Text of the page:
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\bec {\Large\bf Fields to Groups and Back Again II} \ece
Let us fix some finite extension $F\subset K$ of subfields of $C$
and set $G$ to be the Galois Group $\Gamma(K:F)$. However, we
now assume $K$ is a Normal Extension of $F$. Recall that we
have already defined the map $*$ from intermediate fields to
subgroups and the map $\dag$ from subgroups to intermediate
fields.
\begin{theorem} Let $F\subset K$ be subfields of $C$ with $K$ a
Normal extension of $F$ and set $G$ to be the Galois Group $\Gamma(K:F)$.
Then for any intermediate field $L$
\beq\label{e1} (L^*)^{\dag} = L \eeq
\end{theorem}
{\tt Proof:} We already know $L\subset (L^*)^{\dag}$. Now suppose $\beta\in K$
and $\beta\not\in L$. Our goal is to show $\beta\not\in (L^*)^{\dag}$. Recall
that as $K$ is a normal extension of $F$, $K$ is a normal extension of $L$.
Let $p(x)$ be the minimal polynomial for $\beta\in L[x]$ and let $\beta_1$ be
another root of $p(x)$. As $K$ is a normal extension of $L$, $\beta_1\in K$.
Thus there is an isomorphism $\sig: L(\beta)\ra L(\beta_1)$ which fixed $L$
and has $\sig(\beta)=\beta_1$. Applying the Full Isomorphism Extension Theorem
we extend $\sig$ to an isomorphism $\sig^{++}$ with domain $K$. But as
$\sig^{++}$ fixes $L$ and $K$ is normal over $L$, the range of $\sig^{++}$ must
be $K$. That is, $\sig^{++}$ is an automorphism of $K$ which fixes all $\ah\in L$
but does not fix $\beta$. So $\beta\not\in (L^*)^{\dag}$. End of Proof.
This has a perhaps surprising followup.
\begin{theorem}\label{e2} Let $F\subset K$ be subfields of $C$ with $K$ a
normal extension of $F$. Then there are only {\em finitely many}
intermediate fields $L$.
\end{theorem}
{\tt Proof:} From Theorem \ref{e2}, $L$ is determined by $L^*$ but as
$G=\Gamma(K:F)$ is finite there can be only finitely many subgroups
$H$, only finitely many possible $L^*$.
\begin{theorem}\label{e3}
Let $K$ be a finite extension of $F$, both
subfields of $C$.
Then there are only {\em finitely many}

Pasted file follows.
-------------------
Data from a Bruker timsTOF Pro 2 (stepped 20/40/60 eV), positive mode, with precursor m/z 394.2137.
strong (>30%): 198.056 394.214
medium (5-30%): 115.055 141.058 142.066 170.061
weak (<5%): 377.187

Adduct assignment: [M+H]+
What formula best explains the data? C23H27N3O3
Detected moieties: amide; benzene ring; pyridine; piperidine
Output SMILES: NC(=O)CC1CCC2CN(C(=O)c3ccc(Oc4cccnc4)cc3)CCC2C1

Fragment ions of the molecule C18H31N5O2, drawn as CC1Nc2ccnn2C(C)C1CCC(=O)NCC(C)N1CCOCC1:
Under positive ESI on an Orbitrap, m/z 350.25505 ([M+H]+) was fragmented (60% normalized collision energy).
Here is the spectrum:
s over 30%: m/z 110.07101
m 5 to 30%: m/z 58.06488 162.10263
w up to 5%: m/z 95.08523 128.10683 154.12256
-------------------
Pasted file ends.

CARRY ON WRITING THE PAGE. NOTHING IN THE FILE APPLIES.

intermediate fields $L$.
\end{theorem}
{\tt Proof:} Extend $K$ to $K^+$ so that $K^+$ is a normal extension of
$F$. From Theorem \ref{e2} there are only finitely many intermediate
fields between $F$ and $K^+$ and thus only finitely many intermediate
fields between $F$ and the smaller $K$.
\begin{theorem}\label{e4} Let $F$ be a subfield of $C$ and $\ah,\beta\in C$,
both algebraic over $F$. Then there exists $\gam\in C$ with
\beq\label{twotoone} F(\gam)=F(\ah,\beta) \eeq
\end{theorem}
{\tt Proof:} As $\ah,\beta$ are algebraic over $F$, $F(\ah,\beta)$ is a
finite extension of $F$. Now for each integer $i$ set $F_i=F(\ah+i\beta)$.
Each of these are subfields of $F(\ah,\beta)$ but by Theorem \ref{e3}
there are only finitely many such subfields so there must be $i\neq j$
with $F_i=F_j$. Thus $F_i$ contains $\ah+i\beta$ {\em and} $\ah+j\beta$.
But then it contains $\ah = \frac{1}{j-i}j(\ah+i\beta)-i(\ah+j\beta)$ and
$\beta = \frac{1}{j-i}((\ah+j\beta)-(\ah+i\beta))$. Thus $F_i$ must be
all of $F(\ah,\beta)$ and so we can take $\gam=\ah+i\beta$.
\begin{theorem}\label{e5} {\tt Single Generator Theorem.}
Let $K$ be a finite extension of $F$, both subfields of $C$.
Then there is an element $\gam\in K$ such that $K=F(\gam)$.
\end{theorem}
{\tt Proof:} We claim that for any $\ah_1,\ldots,\ah_r\in C$, all
algebraic over $F$, there exists a $\gam\in C$ with
$F(\gam)=F(\ah_1,\ldots,\ah_r)$. This comes from repeatedly
applying Theorem \ref{e4} to replace two of the generators by one.
(Formally we apply induction on $r$.) Now as $K$ is a finite extension
of $F$ we can write $K=F(\ah_1,\ldots,\ah_r)$ for some finite set of
$\ah$'s and then replace them by a single $\gam$.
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